Your Inner Fish


Neil Shubin

Teachers and parents! Our Teacher Edition on Your Inner Fish makes teaching easy.


The four bulges in a vertebrate embryo that form the head and throat of the animal. These four arches coordinate with four complicated nerves in the adult animal, and are found to create the same… read analysis of Arches


The small ball of cells that is the embryo from the first couple days after conception to about three weeks after conception. The blastocyst attaches to the uterus wall of the embryo’s mother, then begins… read analysis of Blastocyst


Close microbe relatives of simple bodied organisms like placazoans. Choanoflagellates provide a link between single-celled microbes and primitive organisms with bodies, as they have some of the properties of both kinds of life form. read analysis of Choanoflagellate


The main structural protein found in between the cells of bone and skin. Collagen is strong when it is pulled, giving skin its elasticity and bone its flexibility. read analysis of Collagen


Strange, spiky “shell” fossils with high levels of hydroxyapatite in their bone structure that confused paleontologists when they were first found. Eventually, a fossil impression of a jawless fish was found with conodonts in its… read analysis of Conodont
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Descent with modification

The process through which evolution is thought to happen. Descent with modification means that children inherit most of their physical traits and body systems from their parents, but that small changes (modifications) might happen in… read analysis of Descent with modification

Devonian Period

The geologic period of the fossil record from 420 million-years-ago to 358 million-years-ago, commonly known as the age of the fishes. During this time period, complex fish developed, including many species that are still alive… read analysis of Devonian Period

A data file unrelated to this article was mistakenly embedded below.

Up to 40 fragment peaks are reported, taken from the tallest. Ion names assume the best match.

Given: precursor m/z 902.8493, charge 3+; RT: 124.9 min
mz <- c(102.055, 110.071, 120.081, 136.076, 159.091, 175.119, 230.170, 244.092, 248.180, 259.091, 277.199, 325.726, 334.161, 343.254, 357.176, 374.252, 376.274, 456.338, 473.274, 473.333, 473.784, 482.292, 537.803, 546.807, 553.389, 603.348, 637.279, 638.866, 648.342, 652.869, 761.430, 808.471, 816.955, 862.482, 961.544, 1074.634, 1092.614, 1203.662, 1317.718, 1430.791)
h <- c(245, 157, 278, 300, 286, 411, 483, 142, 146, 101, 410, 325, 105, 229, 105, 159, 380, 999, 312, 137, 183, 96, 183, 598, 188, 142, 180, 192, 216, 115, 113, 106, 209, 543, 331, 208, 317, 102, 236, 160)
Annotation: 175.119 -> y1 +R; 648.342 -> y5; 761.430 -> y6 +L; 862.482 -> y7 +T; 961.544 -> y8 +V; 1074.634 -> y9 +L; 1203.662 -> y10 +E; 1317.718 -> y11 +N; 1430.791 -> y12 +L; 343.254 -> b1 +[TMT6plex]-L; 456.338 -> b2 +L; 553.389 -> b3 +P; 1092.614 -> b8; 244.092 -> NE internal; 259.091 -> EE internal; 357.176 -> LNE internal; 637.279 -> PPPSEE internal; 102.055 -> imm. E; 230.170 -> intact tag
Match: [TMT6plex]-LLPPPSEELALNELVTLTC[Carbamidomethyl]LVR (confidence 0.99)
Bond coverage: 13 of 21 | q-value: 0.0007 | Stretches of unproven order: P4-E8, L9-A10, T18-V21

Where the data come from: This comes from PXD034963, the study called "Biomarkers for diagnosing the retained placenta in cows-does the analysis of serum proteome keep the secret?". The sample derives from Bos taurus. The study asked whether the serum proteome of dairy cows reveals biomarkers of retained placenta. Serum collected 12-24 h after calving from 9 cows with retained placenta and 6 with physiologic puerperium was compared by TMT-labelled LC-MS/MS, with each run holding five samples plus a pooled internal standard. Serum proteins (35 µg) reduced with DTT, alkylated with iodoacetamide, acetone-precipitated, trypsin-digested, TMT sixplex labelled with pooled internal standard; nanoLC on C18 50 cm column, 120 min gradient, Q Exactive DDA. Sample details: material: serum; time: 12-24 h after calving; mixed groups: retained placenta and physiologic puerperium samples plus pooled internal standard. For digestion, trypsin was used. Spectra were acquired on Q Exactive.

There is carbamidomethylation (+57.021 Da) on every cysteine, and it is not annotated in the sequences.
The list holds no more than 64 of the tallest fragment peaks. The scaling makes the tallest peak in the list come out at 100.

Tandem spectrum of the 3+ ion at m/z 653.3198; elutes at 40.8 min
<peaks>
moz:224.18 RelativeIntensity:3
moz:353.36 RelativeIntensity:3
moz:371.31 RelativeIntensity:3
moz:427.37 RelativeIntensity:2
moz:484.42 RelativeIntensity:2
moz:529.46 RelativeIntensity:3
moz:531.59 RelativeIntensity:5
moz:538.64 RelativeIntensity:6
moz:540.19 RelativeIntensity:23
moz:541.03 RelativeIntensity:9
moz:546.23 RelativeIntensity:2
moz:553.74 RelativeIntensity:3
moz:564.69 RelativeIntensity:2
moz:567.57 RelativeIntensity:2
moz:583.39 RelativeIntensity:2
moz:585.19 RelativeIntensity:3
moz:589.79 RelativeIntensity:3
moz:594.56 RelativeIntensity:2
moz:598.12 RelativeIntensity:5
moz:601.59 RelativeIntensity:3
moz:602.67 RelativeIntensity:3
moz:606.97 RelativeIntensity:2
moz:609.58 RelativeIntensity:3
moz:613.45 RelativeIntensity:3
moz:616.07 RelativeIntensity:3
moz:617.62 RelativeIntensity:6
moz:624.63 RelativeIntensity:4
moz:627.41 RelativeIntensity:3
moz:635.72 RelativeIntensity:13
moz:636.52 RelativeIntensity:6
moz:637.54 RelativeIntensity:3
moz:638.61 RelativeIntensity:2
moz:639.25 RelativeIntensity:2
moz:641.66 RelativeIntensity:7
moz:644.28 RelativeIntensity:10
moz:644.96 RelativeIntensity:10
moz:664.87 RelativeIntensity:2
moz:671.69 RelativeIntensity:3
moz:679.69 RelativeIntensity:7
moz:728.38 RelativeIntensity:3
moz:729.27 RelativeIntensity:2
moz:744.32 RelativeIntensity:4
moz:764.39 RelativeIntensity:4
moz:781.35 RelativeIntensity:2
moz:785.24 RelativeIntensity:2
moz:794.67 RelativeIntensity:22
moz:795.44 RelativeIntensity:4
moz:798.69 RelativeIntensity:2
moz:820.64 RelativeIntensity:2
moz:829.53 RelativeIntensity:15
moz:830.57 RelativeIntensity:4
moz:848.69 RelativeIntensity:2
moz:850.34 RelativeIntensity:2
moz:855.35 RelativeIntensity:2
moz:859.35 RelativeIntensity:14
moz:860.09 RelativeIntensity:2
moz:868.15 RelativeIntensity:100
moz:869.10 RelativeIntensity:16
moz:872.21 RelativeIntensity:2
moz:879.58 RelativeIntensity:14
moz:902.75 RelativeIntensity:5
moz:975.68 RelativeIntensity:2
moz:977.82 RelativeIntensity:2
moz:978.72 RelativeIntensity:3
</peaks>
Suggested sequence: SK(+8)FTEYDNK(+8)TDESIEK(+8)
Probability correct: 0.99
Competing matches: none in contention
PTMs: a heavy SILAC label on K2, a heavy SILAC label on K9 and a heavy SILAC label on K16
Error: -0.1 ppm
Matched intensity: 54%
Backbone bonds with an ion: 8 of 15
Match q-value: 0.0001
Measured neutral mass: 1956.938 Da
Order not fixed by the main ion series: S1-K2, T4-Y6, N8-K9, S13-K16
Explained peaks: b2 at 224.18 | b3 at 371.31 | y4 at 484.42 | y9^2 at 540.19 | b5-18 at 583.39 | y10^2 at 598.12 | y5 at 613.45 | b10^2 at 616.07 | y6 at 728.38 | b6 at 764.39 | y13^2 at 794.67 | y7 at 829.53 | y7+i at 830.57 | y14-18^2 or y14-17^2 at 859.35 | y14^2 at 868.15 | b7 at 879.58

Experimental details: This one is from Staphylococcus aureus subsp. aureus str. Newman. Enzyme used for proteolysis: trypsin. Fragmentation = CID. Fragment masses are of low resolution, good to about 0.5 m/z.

"Eyeless" gene (Pax 6)

The gene found by Mildred Hoge in the early 1900s and studied by Walter Gehring in flies. Pax 6 switches on eye formation in all animals with the complex vertebrate style eye. read analysis of "Eyeless" gene (Pax 6)

Facial nerve

One of the more complicated nerves in the human head, along with the trigimenal nerve. The facial nerve serves all the facial muscles and other muscles in the ear, which develop from the second… read analysis of Facial nerve

Hedgehog gene and sonic hedgehog gene

The gene found by Cliff Tabin, Andy MacMahon, and Phil Ingham that controls the body segments of flies so that the fly body forms properly with a head in front, body in the middle, and… read analysis of Hedgehog gene and sonic hedgehog gene

Hox gene

A gene found in any animal with a body that helps control the body orientation and body plan of the animal. The more complex the animal’s body is, the more Hox genes the animal has… read analysis of Hox gene


A mineral made partially of calcium that gives teeth and bones their strength. read analysis of Hydroxyapatite


A small amphibious animal that lived in the Late Devonian Period, about 360 million years ago. Hynerpeton walked on four legs and most likely lived in lakes and large river mouths and was able… read analysis of Hynerpeton